Robert Hooke. Micrographia. London, 1665.
Robert Hooke(1635–1703), was curator of experiments for the Royal Society of London and a leading figure in the establishment of a strong role for empirical approaches to the understanding of nature. His most famous publication isMicrographia, sponsored by the Royal Society, and a masterpiece of seventeenth-century book production.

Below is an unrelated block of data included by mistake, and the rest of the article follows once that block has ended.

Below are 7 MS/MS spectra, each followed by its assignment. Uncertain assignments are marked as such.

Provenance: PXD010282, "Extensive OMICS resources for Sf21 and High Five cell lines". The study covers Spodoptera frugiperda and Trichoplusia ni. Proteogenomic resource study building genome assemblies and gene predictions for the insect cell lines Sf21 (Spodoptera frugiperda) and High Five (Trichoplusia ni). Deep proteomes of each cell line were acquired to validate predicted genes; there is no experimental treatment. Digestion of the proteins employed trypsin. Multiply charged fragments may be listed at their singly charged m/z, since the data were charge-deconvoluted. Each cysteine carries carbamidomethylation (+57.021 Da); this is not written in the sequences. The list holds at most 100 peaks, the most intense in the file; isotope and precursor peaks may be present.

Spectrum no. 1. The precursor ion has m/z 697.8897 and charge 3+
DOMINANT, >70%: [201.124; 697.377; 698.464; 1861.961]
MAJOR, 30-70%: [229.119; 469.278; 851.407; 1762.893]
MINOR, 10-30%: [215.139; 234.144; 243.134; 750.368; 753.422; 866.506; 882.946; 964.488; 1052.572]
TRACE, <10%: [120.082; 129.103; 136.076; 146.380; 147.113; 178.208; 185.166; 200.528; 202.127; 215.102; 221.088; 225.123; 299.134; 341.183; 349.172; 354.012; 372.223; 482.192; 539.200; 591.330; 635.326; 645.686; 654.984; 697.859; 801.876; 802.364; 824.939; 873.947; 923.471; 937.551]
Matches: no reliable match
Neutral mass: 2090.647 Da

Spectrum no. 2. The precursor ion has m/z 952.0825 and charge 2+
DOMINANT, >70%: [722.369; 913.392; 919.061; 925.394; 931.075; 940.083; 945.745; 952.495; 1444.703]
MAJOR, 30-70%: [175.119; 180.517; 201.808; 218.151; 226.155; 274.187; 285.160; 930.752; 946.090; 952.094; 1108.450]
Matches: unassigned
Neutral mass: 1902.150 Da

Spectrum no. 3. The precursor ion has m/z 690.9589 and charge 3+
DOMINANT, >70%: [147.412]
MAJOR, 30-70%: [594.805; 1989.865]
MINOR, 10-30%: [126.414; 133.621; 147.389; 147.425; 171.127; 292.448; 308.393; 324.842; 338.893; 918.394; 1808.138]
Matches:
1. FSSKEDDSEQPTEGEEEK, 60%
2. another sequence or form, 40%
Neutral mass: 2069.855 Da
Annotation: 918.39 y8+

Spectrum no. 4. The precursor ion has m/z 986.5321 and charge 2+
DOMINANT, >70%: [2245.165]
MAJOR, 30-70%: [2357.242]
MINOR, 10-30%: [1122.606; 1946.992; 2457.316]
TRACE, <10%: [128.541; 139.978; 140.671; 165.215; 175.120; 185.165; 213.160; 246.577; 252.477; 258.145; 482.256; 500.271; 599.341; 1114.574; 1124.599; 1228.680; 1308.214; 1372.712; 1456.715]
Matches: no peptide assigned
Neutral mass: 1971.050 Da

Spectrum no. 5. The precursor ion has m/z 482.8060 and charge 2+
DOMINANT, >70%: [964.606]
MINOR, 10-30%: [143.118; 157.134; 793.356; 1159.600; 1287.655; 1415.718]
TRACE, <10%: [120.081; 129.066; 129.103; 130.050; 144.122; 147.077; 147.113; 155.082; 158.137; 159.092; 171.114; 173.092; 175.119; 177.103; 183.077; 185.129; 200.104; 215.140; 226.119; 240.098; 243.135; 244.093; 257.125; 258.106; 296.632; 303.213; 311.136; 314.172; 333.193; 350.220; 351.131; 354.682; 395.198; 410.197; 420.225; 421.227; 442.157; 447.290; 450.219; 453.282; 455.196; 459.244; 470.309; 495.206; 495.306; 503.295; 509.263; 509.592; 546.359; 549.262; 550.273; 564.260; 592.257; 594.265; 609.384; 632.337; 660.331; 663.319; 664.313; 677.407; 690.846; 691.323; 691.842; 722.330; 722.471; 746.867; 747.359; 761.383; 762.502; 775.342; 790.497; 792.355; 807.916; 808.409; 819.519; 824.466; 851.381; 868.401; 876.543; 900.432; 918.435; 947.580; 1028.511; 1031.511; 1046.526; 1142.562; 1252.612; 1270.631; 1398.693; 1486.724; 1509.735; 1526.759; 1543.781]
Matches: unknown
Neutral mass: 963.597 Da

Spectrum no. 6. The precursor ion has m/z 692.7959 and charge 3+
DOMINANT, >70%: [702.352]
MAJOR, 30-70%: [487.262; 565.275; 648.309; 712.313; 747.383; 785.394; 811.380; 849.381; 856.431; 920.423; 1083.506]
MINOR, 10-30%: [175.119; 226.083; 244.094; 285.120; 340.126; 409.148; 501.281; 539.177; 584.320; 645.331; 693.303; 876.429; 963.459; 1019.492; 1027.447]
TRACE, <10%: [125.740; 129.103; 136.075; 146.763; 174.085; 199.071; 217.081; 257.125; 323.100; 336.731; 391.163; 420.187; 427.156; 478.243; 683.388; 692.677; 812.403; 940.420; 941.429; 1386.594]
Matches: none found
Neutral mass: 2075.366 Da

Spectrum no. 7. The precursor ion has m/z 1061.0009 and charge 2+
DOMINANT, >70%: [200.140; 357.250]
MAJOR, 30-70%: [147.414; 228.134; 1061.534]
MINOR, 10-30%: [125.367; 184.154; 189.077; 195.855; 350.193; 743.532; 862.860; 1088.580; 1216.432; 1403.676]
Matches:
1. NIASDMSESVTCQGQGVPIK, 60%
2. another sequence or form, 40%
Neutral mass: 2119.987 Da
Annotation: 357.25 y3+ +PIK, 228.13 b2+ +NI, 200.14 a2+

It was the first book printed in English on the microscope, and was illustrated by Hooke himself. One of the more spectacular of the illustrations is of the lowly flea, engraved on a foldout page measuring nearly half a metre. Thomas Shadwell (c.1640–1692) created the character of Sir Nicholas Gimcrack in his play The Virtuoso as a parody of scientific practitioners of the day, and of Hooke in particular. After attending a performance on 2 June 1676, Hooke recorded in his diary, ‘Damned Dogs. Vindica me Deus. People almost pointed’.